searches yielded any records. (Id. at ¶ 3.) If the Court deems additional review necessary, the
Court will order in camera disclosure of the agency records ex parte. (Id.) In response, the NSA
and the CIA filed for reconsideration of the Court’s Order. (Defs. NSA & CIA Mot. Recons.)
STANDARD OF REVIEW
Motions for reconsideration are designed to “correct manifest errors of law or fact or to
present newly discovered evidence.” Harsco Corp. v. Zlotnicki, 779 F.2d 906, 909 (3d Cir.
1985). The motion should only be granted when one of the following is established: “(1) an
Wolf v. CIA, 473 F.3d 370, 374 (D.C. Cir. 2007).
A “Vaughn Index” is “an affidavit that supplies an index of withheld documents and details the
agency’s justification for claiming an exemption.” Patterson v. FBI, 893 F.2d 595, 599 n.7 (3d
intervening change in the controlling law; (2) the availability of new evidence that was not
available when the court granted the motion for summary judgment; or (3) the need to correct a
clear error of law or fact or to prevent manifest injustice.” Max’s Seafood Café by Lou-Ann, Inc.
v. Quinteros, 176 F.3d 669, 677 (3d Cir. 1999). Motions for reconsideration should neither “raise
new arguments that could have been made in support of the original motion,” McNeal v.
Maritank Phila., Inc., Civ. A. No. 97-890, 1999 U.S. Dist. LEXIS 895, at *12 (E.D. Pa. Jan. 29,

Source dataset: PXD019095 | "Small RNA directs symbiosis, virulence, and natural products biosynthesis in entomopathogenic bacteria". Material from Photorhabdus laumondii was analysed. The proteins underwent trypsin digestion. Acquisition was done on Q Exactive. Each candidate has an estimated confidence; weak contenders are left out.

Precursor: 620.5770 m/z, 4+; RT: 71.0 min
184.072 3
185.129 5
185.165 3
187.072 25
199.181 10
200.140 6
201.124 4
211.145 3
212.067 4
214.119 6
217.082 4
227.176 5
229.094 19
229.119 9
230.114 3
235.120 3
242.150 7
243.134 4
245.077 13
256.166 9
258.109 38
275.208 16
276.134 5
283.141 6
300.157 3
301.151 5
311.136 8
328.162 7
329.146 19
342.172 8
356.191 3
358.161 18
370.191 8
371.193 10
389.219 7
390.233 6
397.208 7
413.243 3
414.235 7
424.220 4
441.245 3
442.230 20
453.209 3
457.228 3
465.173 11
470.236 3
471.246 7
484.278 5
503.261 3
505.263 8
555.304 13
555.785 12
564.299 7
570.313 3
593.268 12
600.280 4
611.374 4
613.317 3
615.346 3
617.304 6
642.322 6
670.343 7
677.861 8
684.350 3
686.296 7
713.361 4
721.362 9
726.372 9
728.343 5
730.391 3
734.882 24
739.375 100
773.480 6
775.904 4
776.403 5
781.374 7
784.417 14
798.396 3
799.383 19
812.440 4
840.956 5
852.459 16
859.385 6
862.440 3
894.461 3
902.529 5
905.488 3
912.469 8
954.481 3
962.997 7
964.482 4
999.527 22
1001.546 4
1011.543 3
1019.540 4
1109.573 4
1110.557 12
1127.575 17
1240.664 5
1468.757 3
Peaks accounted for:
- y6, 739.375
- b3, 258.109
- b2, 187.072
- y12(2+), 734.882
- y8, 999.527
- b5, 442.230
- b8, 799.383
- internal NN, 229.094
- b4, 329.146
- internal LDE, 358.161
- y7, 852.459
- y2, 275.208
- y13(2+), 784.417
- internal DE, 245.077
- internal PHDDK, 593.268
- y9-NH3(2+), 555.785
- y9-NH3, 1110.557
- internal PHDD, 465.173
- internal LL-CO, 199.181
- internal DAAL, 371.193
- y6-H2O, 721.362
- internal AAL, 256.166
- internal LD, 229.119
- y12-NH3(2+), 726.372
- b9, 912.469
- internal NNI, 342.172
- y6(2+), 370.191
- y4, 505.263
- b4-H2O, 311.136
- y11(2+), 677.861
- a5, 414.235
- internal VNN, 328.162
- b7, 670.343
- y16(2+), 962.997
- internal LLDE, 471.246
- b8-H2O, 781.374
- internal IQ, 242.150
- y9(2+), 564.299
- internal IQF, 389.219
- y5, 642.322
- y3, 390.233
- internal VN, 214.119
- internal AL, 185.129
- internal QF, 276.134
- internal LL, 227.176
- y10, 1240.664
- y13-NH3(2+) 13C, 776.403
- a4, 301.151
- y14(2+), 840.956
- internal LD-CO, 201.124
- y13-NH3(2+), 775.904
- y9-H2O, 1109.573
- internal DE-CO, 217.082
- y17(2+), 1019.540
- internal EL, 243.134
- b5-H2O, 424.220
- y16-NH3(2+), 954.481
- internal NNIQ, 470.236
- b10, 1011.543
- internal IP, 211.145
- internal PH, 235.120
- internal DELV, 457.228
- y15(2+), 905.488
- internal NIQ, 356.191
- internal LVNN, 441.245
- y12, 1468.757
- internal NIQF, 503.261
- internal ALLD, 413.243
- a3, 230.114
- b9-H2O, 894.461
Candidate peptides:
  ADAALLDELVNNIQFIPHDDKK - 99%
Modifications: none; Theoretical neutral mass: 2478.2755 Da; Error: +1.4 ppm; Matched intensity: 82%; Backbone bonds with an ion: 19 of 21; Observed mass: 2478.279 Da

1999), nor ask the court to “rethink a decision that it has already made,” Tobin v. Gen. Elec. Co.,
Civ. A. No. 95-4003, 1998 U.S. Dist. LEXIS 693, at *4 (E.D. Pa. Jan. 26, 1998).
The NSA and the CIA argue that the Court committed a clear error of law when it
ordered in camera review following their Glomar Responses. (Mem. of Law in Supp. of Defs.
NSA and CIA Mot. for Recons. 7.) The Agencies also argue that the Court erred as a matter of
law by declining to decide if the Agencies’ pubic affidavits are sufficient to justify the Glomar
Responses before ordering in camera review. (Id. 8.) Because the Court did not commit a clear
error of law in ordering in camera review, there is no need to evaluate the Glomar Responses.
Discretion and In Camera Review
The purpose of FOIA is to “contribute significantly to public understanding of the
operations or activities of the Government.” U.S. DOJ v. Reporters Comm. For Freedom of
Press, 489 U.S. 749, 775 (1989) (quoting 5 C.F.R. § 2604.503(c)(1)). FOIA accomplishes this by